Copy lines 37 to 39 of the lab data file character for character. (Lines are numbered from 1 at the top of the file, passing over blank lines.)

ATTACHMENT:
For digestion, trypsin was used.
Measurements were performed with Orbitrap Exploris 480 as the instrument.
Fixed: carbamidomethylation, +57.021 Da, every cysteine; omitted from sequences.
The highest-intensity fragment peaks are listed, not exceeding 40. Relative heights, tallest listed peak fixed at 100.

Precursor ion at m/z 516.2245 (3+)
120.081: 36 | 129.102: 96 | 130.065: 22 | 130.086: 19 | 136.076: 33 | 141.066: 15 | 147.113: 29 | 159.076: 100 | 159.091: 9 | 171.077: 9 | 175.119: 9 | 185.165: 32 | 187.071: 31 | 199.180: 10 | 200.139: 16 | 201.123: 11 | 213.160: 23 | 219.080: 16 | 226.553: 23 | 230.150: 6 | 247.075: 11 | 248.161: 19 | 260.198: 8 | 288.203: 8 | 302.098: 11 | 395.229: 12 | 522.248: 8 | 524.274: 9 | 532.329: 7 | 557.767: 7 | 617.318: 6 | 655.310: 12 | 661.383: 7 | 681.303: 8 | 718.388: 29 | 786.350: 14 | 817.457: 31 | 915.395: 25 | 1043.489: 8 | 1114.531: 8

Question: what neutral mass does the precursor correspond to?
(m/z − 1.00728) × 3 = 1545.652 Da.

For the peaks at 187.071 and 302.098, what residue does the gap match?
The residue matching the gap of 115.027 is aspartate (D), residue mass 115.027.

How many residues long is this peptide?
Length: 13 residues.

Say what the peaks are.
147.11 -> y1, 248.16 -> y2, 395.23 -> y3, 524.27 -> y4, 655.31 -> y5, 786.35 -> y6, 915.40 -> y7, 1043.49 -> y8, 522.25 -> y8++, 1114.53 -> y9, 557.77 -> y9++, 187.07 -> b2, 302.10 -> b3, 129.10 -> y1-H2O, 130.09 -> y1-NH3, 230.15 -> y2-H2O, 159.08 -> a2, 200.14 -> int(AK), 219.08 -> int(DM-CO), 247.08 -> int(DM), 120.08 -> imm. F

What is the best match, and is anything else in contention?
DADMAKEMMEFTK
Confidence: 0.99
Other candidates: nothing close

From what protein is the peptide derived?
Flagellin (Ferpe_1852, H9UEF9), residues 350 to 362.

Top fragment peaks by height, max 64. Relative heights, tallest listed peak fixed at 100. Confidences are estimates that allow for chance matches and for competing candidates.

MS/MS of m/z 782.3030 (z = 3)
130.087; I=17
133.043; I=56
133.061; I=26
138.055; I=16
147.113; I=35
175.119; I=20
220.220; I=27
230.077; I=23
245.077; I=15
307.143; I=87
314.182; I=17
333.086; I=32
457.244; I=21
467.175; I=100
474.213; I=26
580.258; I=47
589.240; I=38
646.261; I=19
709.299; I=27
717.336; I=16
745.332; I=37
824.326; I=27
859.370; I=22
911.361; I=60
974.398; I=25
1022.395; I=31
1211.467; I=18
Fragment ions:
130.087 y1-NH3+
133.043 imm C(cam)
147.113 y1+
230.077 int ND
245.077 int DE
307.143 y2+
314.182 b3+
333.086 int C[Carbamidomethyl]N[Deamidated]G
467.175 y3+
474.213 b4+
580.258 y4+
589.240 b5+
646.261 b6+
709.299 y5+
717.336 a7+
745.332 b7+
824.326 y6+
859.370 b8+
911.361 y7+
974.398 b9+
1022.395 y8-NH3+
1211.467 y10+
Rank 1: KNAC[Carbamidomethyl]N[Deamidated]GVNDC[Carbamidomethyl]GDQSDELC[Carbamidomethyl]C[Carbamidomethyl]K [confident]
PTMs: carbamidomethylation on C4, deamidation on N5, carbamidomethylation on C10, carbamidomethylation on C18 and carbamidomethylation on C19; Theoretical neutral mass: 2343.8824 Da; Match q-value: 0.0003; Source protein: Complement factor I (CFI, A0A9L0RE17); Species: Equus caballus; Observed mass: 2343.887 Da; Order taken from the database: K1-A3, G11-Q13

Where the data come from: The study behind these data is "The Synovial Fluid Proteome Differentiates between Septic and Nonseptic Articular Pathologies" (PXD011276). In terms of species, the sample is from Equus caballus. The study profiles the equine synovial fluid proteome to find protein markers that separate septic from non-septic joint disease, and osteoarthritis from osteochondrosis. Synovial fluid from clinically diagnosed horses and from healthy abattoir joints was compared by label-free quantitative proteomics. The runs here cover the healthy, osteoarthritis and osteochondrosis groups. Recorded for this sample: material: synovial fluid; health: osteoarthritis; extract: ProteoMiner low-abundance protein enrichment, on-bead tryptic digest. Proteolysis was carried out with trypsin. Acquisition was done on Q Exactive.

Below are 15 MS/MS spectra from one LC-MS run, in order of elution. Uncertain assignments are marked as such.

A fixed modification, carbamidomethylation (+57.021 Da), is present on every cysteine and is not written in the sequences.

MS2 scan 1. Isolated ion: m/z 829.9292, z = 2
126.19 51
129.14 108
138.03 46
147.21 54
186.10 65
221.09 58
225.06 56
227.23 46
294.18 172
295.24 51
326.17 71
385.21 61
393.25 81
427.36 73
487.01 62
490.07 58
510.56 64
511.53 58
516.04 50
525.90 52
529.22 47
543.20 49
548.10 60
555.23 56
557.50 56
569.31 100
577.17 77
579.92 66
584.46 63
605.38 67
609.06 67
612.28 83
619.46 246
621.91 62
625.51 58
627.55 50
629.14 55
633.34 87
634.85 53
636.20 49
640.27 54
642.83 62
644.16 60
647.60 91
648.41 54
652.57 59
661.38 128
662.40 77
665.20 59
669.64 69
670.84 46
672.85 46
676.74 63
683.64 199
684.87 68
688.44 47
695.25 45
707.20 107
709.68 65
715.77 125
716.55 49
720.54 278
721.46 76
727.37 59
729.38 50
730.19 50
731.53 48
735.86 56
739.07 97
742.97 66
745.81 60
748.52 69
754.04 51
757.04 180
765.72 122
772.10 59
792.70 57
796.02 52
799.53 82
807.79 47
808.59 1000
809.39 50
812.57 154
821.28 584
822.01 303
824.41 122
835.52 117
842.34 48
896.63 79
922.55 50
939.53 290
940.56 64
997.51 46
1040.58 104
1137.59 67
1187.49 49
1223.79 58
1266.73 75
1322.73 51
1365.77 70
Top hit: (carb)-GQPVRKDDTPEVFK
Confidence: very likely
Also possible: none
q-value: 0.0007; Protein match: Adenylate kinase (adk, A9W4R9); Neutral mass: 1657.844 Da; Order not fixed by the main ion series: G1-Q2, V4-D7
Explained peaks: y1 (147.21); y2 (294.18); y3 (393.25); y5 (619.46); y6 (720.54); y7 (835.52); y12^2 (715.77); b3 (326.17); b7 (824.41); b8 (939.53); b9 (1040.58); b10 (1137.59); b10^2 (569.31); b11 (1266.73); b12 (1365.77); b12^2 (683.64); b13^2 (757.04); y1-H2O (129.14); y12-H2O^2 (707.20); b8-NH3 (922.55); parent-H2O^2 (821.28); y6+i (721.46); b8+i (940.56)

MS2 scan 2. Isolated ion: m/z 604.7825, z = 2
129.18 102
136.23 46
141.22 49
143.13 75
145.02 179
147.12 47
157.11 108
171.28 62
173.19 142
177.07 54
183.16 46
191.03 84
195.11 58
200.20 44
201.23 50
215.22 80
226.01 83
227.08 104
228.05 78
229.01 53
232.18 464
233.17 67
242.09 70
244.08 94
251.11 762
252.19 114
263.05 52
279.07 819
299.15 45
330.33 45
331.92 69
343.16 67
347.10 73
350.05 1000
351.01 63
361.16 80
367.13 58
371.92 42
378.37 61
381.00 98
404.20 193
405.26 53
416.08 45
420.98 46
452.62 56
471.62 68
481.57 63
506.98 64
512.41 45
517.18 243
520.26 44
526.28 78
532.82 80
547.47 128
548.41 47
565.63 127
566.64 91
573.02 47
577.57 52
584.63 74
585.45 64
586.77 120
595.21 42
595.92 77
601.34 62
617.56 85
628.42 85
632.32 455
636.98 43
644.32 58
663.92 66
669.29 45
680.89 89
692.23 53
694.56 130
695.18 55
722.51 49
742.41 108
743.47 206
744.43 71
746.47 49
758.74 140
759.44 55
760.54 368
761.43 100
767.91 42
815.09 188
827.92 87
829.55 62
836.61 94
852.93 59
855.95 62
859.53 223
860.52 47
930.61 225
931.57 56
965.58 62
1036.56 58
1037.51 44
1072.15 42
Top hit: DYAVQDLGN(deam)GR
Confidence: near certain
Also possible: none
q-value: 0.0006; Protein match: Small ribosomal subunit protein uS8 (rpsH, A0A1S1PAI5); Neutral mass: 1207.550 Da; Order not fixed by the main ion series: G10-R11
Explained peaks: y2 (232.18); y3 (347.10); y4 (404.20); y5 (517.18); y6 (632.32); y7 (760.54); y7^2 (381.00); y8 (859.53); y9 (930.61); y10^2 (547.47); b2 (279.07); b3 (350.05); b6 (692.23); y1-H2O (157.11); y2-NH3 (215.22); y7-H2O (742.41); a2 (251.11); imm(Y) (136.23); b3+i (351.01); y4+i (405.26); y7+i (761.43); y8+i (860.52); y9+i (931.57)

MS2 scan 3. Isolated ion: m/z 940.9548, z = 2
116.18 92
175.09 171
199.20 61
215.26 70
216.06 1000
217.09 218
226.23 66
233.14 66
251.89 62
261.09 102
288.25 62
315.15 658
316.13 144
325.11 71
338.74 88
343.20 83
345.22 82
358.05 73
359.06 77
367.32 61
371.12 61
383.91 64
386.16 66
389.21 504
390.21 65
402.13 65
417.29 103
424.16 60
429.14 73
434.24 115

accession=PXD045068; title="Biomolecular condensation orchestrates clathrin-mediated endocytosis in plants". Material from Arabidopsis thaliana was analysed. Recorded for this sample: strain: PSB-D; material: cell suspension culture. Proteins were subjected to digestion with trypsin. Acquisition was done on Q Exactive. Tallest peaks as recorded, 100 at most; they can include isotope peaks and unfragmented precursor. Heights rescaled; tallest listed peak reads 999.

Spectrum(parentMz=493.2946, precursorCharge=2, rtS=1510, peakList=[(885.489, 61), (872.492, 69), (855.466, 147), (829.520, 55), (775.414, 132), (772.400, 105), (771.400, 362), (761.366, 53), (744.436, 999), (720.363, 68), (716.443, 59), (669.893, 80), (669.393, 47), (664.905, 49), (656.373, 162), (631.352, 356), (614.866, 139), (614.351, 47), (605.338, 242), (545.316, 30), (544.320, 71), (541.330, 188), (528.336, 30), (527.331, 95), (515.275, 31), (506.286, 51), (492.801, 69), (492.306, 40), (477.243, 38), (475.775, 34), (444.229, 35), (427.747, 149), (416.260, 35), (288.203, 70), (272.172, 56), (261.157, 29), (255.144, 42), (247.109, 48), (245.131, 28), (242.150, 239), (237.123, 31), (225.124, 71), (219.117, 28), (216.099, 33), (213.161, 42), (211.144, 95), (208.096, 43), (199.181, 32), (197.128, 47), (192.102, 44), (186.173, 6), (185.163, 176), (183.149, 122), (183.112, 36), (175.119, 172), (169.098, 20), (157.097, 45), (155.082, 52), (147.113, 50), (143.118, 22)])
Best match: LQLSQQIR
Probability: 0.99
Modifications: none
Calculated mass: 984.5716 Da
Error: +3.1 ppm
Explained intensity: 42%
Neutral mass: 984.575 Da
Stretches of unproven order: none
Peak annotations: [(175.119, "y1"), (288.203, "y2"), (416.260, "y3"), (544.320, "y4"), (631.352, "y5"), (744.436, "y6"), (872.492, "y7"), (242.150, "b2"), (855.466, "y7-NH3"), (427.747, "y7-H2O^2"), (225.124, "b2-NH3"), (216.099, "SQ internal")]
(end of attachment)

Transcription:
474.213; I=26
580.258; I=47
589.240; I=38